Anatomy of the lumbosacral spine
The lumbar and sacral spine (lower back) are made up of 5 adjacent vertebrae. Between each adjacent lumbar vertebrae, and the last lumbar and first sacral vertebrae, there is an intervertebral disc. On either side, extending outward, the vertebral column has bony projections, referred to as articular processes. Adjacent articular processes form facet joints. The spinal cord is protected by the vertebral column and travels down the spinal canal. The spinal cord gives rise to nerve roots that supply messages to the rest of the body. These nerve roots exit via openings referred to as the intervertebral foramen.


Lumbar radiculopathy is a disorder that results in lower back pain referring to the lower limb(s). The pathway of referral sometime depends on where the injury occurred in the spine (1,2,8). When going down the back of the leg, this pain or paraesthesia is referred to as Sciatica.

Why do you experience pain or odd sensations (paraesthesia) in your lower limb?

Spinal nerve roots may be affected by injury/irritation to the lumbar spine/lower back and because lumbar spinal nerve roots supply messages to the lower limbs, compression or irritation of the nerve may lead to pain or paraesthesia experienced along the nerve pathway (8). Injury or irritation to the nerve root may also result in weakness and impaired reflexes in the leg (1,7).

What are the commonly experienced paraesthesia symptoms in the lower limb?

These symptoms often vary between individuals but some of the most common symptoms include the following: Sharp, shooting pain in the leg, numbness, burning, tingling, pins and needles (1,3,7)

Structures that may affect the nerve.
Nerves may be impinged by a variety of structures. It is thus essential that a comprehensive assessment is carried out to determine the exact cause of pain. Some common causes of lower back pain referring into the lower limb(s) include lumbar disc herniation (1,3,8) (lower back intervertebral disc is out of position and places pressure on a nearby nerve root), lumbar spinal stenosis – narrowing of the canal where the spinal cord passes through and bone spurs/growths (3,8).

The first line of treatment advised for most individuals is conservative, non-surgical management (5&7).

Physiotherapy consultations at Floyd Lebatie Physiotherapy will include the following:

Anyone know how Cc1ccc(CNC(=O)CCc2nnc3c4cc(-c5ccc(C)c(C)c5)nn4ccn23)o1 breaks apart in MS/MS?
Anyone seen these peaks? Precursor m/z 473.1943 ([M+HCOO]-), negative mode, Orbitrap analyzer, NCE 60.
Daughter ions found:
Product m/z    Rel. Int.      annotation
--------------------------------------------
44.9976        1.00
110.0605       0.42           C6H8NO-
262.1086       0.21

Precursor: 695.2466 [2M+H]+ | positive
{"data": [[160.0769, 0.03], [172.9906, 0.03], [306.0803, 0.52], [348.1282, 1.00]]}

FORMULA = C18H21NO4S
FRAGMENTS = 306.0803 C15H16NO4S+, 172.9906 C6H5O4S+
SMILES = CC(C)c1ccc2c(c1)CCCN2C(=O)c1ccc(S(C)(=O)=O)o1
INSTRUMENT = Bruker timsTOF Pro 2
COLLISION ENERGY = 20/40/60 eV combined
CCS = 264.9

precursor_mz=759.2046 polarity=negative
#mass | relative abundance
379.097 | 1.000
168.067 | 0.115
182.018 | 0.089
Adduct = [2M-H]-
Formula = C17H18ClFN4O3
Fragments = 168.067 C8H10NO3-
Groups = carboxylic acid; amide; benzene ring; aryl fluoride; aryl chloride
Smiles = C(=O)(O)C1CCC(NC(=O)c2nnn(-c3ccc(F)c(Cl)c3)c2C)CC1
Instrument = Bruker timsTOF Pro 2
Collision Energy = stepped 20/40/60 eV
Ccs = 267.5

Education on how to protect your back and prevent further injury or reoccurrence and Joint mobilization to provide relief from pain and/or stiffness (2,6). Soft tissue manipulation/massage to release the tension of tight muscles (6). Traction to relieve pressure on your spine (7). Neural mobilization to ensure your nerves can move freely to transmit signals (3). Strengthening exercises to provide support and stability of the spine (2,6). If needed, we may also provide you with a  referral to a doctor to do an Injection to reduce pain(6,8).


1.Iversen, T., Solberg, T., Romner, B., Wilsgaard, T., Nygaard, O., Waterloo, K., . . . Ingebrigtsen, T. (2013). Accuracy of physical examination for chronic lumbar radiculopathy. MBC Musculoskeletal Disorders, 14(206).
2.Karlsson, M., Bergenheim, A., Larsson, M., Norderman, L., van Tulder, M., & Bernhardsson, S. (2020). Effects of exercise therapy in patients with acute low back pain: a systematic review of systematic reviews. Systematic Reviews, 9(182).
3.Lynch, R. (2019). Physical Therapy Rehabilitation for Lumbar Radiculopathy: A Case Report. North Dakota: University of North Dakota Scholarly Commons.
4.Murphy DR, Hurwitz EL, Gerrard JK, Clary R. Pain patterns and descriptions in patients with radicular pain: Does the pain necessarily follow a specific dermatome?. Chiropractic & Osteopathy. 2009 Dec 1;17(1):9.
5.Perolat, R., Kastler, A., Nicot, B., Pellat, J.-M., Tahon, F., Attye, A., . . . Krainik, A. (2018). Facet joint syndrome: from diagnosis to interventional management. Insights Imaging, 9(5), 773-789.
6.Shipton, E. (2018). Physical Therapy Approaches in the Treatment of Low Back Pain. Pain and Therapy, 7, 127-137.
7.Vanti, C., Turone, L., Panizzolo, A., Guccione, A., Bertozzi, L., & Pillastrini, P. (2021). Vertical traction for lumbar radiculopathy: a systematic review. Archives of Physiotherapy, 11(7).
8.Zhang, X., Zhang, Z., Wen, J., Lu, J., Sun, Y., & Sang, D. (2018). The effectiveness of therapeutic strategies for patients with radiculopathy: A network meta-analysis. Molecular pain, 14.